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Jefferson Davis, The Rise and Fall of the Confederate Government 18 2 Browse Search
Southern Historical Society Papers, Volume 22. (ed. Reverend J. William Jones) 14 0 Browse Search
The Daily Dispatch: December 23, 1861., [Electronic resource] 13 1 Browse Search
Robert Underwood Johnson, Clarence Clough Buell, Battles and Leaders of the Civil War. Volume 4. 2 2 Browse Search
Southern Historical Society Papers, Volume 24. (ed. Reverend J. William Jones) 2 0 Browse Search
The Daily Dispatch: March 17, 1864., [Electronic resource] 2 0 Browse Search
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Browsing named entities in The Daily Dispatch: December 23, 1861., [Electronic resource]. You can also browse the collection for John M. Johnson or search for John M. Johnson in all documents.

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The Daily Dispatch: December 23, 1861., [Electronic resource], Sudden death on
Pennsylvania Avenue
, Washington. (search)
n L. Barbes, mor. tally, in the head; J. W. Brown, dangerously if not mortally wounded — received three shots; Wm. B. Phelps, wounded in arm and breast; A. J. Thompson, in side; J. Cummins, in side Geo. Sime, in foot; Geo. Stump, slightly; C. H. Stoner, seriously, if not mortally; M. L. Asbury, in arm; J. W. Lair, slightly; G. W. Simpson, slightly. Company D.--Corp. Horine, slightly; private Smith, slightly; private P. Hughes and Corp. Robert Carr. Company E.--Killed, Corp. John M. Johnson; wounded, seriously, Noah J. Parsons — left on the field. Company I.--Wounded, private Jas. Burham, slightly; W. Nelson, badly — not since heard of; missing, Dr. J. A Barnet. Company K.--Wounded, private J. B. West, badly; R. W. Leonard, slightly. Missing, H. C. Kennesly. It is due the 10th Alabama to say that they have omitted a number of wounded on account of their injuries being slight, and also all their missing, some thirty in number. As their wounded are consta<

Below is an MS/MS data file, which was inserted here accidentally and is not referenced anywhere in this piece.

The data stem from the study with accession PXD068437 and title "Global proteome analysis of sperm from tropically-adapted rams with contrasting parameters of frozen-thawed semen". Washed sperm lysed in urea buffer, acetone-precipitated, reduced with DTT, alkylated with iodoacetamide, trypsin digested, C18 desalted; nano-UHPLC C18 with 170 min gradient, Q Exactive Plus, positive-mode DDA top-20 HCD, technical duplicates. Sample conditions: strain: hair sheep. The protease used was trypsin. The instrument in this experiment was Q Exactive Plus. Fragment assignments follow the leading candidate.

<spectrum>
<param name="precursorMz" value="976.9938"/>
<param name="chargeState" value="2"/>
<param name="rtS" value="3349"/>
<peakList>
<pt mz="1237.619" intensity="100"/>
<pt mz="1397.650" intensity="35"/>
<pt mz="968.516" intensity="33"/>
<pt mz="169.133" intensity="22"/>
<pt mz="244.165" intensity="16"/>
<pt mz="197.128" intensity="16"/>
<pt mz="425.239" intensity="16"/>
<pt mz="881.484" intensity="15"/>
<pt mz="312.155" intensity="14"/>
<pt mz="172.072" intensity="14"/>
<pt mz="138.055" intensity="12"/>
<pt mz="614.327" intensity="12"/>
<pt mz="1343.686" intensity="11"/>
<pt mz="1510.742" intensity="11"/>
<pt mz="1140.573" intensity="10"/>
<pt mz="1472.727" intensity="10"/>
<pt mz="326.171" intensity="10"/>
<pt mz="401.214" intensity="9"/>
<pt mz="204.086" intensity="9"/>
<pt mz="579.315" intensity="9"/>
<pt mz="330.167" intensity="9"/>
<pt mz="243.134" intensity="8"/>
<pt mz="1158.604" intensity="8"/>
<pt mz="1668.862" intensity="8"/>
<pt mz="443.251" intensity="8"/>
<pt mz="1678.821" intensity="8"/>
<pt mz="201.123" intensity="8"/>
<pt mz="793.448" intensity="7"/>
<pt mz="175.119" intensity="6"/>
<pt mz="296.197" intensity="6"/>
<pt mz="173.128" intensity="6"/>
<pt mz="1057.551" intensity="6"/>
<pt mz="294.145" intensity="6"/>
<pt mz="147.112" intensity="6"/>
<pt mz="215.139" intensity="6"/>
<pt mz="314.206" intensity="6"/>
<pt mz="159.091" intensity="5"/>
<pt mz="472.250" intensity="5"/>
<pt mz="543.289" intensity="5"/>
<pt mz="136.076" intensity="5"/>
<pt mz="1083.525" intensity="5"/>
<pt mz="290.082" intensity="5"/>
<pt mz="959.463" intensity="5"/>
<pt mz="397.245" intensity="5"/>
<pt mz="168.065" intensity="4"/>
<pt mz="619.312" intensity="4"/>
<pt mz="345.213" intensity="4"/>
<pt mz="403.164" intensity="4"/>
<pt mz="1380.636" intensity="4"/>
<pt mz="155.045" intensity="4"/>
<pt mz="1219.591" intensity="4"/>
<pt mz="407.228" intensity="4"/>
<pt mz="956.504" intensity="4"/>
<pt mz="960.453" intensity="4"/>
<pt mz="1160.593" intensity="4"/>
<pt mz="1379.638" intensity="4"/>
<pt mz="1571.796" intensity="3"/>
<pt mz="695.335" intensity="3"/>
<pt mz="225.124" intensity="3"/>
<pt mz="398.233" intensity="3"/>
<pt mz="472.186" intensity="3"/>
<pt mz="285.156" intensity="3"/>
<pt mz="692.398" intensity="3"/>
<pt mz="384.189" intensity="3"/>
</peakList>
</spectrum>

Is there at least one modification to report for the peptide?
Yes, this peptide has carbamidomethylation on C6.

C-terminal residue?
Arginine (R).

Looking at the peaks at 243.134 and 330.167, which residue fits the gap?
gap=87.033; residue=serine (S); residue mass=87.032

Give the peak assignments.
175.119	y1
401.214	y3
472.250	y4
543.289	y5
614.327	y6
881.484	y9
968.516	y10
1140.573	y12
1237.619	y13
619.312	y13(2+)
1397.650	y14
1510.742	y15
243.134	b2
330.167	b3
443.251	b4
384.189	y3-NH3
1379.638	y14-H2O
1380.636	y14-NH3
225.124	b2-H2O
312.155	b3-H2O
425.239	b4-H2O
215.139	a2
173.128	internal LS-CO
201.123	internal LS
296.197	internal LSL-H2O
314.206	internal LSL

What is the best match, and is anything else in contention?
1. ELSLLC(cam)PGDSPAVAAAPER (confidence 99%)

ne, and the army could not be turned into negro-catchers. After a few remarks from Mr. McDougall in opposition, on motion of Mr. Grimes, the resolution was laid on the table. The Chair appointed Messrs Wade, or Ohio, Chandler, of Michigan, and Johnson, of Tennessee, as the committee to investigate the general conduct of the war. In the House Mr. Bingham, from the Judiciary Committee, reported back the joint resolutions requiring the Provost Court at Alexandria, Va., to hold the property in by the enemy. Blenker's gallant boys were soon on the march, and the rebel hirelings were driven back in dismay, many of the enemy being killed.--The news reached the city too late to-night to enter into details. Early this morning Captain Johnson, 8th Pennsylvania reserve, came to Gen. McCall's headquarters, having been on a scouting expedition all night with a cavalry company. They went as far as Difficult creek, nearly three miles outside our picket lines. A squad of mounted rebe
Incidents of the battle of Alleghany. A letter from Camp Alleghany states that in the bloody fight of the 14th, Col. Johnson appeared upon the field in citizen's dress gave his commands in the most emphatic manner, and led the fierce charges inh his body and another in his arm, just as he had shouted "Come on my brave boys, follow me!" He fell into the arms of Col. Johnson, who says he was as brave a man as he ever saw. Capt. Thompson also behaved with great gallantry. He was surrounated of Capt. Anderson, the veteran hero who fell early in the engagement, that this was his fifty-eighth battle. Col. Johnson said on the battle field, that he could storm Arlington Heights with 10,000 such troops as the boys from the Northwest. Johnson was always in the thickest of the fight, sometimes with a club in his hand, but generally armed with a musket; and another officer has since remarked that he could load and shoot faster than any man he saw. The enemy, in the early pa